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GOP governors who blew up the COVID-19 stimulus bill now take credit for the funds


A number of Republican governors who have criticized the Democrats’ COVID-19 relief plan are now happily distributing the money in their states, touting the benefits and taking credit for it.

The funds come from the $ 1.9 trillion US bailout, or ARP, which every Republican member of Congress has opposed. Even Senate Minority Leader Mitch McConnell (R-Ky.) Recently admitted that Democrats deserve all the credit for the $ 4 billion paid into his state.

But that hasn’t stopped Republicans from trying to cash in on the legislation’s popularity. Several members of Congress have touted their state funding, even though they voted against the bill. And Republican governors from New Hampshire to Florida to Montana are now doing the same.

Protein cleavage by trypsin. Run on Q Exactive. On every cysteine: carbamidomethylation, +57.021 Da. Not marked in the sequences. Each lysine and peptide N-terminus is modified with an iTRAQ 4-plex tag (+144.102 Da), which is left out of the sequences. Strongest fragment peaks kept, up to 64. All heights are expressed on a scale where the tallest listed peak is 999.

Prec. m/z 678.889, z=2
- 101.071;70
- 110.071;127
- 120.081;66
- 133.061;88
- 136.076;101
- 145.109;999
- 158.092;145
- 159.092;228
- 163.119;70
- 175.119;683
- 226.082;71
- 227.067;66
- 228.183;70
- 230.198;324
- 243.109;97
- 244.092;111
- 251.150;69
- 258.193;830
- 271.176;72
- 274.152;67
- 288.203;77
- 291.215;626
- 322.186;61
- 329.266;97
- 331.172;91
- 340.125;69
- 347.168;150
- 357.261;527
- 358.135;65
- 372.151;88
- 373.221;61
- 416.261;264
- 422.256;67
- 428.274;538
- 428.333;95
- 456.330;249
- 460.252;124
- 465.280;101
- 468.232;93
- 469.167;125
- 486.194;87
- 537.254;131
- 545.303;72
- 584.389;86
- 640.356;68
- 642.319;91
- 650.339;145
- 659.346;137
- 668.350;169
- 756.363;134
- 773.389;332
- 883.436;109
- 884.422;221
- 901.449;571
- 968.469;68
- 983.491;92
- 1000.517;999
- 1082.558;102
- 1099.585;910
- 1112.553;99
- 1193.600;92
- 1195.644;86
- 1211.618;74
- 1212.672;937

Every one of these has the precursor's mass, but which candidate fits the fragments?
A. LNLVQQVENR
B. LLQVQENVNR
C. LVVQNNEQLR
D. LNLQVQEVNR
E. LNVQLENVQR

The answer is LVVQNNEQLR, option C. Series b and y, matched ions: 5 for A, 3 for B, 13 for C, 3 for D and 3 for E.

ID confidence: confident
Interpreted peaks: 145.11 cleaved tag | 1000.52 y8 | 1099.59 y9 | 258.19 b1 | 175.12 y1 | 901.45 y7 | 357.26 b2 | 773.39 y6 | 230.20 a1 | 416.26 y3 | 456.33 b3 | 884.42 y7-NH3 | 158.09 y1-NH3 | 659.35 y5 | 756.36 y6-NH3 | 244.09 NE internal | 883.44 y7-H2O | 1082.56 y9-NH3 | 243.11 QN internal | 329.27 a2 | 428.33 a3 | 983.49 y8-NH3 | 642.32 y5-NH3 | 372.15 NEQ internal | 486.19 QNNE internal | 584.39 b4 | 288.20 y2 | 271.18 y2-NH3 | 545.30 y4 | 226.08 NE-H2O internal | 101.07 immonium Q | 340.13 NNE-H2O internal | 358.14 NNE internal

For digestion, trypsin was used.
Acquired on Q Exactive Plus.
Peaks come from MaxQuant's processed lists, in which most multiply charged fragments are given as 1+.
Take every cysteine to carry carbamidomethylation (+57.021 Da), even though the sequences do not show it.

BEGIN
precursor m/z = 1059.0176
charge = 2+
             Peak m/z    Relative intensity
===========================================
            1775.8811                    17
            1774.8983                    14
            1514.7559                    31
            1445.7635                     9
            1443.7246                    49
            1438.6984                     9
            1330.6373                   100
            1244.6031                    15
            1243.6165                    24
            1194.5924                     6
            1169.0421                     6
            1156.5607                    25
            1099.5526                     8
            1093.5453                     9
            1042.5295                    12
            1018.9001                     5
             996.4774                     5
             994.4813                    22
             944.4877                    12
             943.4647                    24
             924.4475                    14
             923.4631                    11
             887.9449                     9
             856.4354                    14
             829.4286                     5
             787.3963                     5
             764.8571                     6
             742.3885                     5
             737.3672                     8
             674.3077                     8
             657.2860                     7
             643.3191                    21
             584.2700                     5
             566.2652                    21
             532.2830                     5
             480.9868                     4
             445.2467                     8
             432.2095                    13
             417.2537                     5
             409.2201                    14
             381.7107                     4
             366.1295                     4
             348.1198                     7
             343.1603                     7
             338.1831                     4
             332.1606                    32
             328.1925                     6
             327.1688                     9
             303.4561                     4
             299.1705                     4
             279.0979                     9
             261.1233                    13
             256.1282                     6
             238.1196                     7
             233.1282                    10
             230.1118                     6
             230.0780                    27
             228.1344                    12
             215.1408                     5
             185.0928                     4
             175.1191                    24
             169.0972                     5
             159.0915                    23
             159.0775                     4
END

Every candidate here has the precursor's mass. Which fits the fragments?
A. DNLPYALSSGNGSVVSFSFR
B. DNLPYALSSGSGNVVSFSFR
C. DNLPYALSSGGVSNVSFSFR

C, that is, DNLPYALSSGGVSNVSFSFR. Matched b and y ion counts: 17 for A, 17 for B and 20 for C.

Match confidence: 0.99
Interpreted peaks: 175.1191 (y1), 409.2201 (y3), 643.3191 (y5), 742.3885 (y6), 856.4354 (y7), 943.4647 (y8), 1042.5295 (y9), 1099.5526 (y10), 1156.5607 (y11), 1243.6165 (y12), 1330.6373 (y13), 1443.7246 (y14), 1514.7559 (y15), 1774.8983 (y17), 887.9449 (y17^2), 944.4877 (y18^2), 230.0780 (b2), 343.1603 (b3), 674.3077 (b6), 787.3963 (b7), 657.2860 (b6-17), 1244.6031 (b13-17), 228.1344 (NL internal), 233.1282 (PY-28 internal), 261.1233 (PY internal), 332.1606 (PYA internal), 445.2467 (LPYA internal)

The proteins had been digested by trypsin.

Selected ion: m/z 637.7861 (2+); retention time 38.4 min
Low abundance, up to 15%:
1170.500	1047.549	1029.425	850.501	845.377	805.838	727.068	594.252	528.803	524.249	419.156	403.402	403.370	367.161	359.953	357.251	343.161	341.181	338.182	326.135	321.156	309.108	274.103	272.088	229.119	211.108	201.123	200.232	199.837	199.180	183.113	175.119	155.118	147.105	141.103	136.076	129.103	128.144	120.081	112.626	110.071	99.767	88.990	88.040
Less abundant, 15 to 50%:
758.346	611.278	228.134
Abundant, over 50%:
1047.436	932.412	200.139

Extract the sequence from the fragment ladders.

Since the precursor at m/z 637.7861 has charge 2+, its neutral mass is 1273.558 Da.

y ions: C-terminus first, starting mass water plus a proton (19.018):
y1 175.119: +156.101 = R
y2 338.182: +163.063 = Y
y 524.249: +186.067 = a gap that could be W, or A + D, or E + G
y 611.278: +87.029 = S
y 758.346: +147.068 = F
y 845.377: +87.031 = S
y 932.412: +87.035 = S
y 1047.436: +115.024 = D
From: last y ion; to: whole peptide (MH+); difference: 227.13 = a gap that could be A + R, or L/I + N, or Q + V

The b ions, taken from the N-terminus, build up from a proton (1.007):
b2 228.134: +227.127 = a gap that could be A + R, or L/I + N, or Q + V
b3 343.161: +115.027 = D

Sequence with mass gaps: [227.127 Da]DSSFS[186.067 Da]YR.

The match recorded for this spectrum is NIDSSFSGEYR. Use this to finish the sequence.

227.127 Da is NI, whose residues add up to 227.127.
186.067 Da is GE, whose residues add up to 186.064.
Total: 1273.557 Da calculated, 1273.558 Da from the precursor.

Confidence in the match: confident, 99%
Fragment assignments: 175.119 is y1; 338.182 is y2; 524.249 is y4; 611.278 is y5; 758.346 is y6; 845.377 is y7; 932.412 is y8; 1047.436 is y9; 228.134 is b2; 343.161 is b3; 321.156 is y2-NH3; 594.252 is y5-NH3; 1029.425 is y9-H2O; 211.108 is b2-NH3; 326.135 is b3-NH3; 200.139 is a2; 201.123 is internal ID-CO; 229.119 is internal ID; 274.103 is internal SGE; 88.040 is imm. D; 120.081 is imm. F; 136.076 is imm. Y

In February, New Hampshire Gov. Chris Sununu said he would have voted against the bailout had he been in the Senate. (Republicans are also recruiting Sununu to run against Democratic Senator Maggie Hassan, who voted for the bailout.)

“Yes. I would be a ‘no’, because you have to do better, “he told a press conference.” You can’t just take an invoice and say, ‘Well, something is better than nothing.’ “

But last month Sununu called it a “victory” when her administration announced it was using some of the ARP’s money to fund child care services in New Hampshire.

“Throughout this pandemic, the state has invested unprecedented levels of financial support into our child care system while implementing much-needed licensing flexibilities so that they can remain viable and supported during the pandemic. “He said in a statement. “These additional investments are a key priority for us as we emerge from the pandemic and look to the future. a victory for children, families and child care workers. “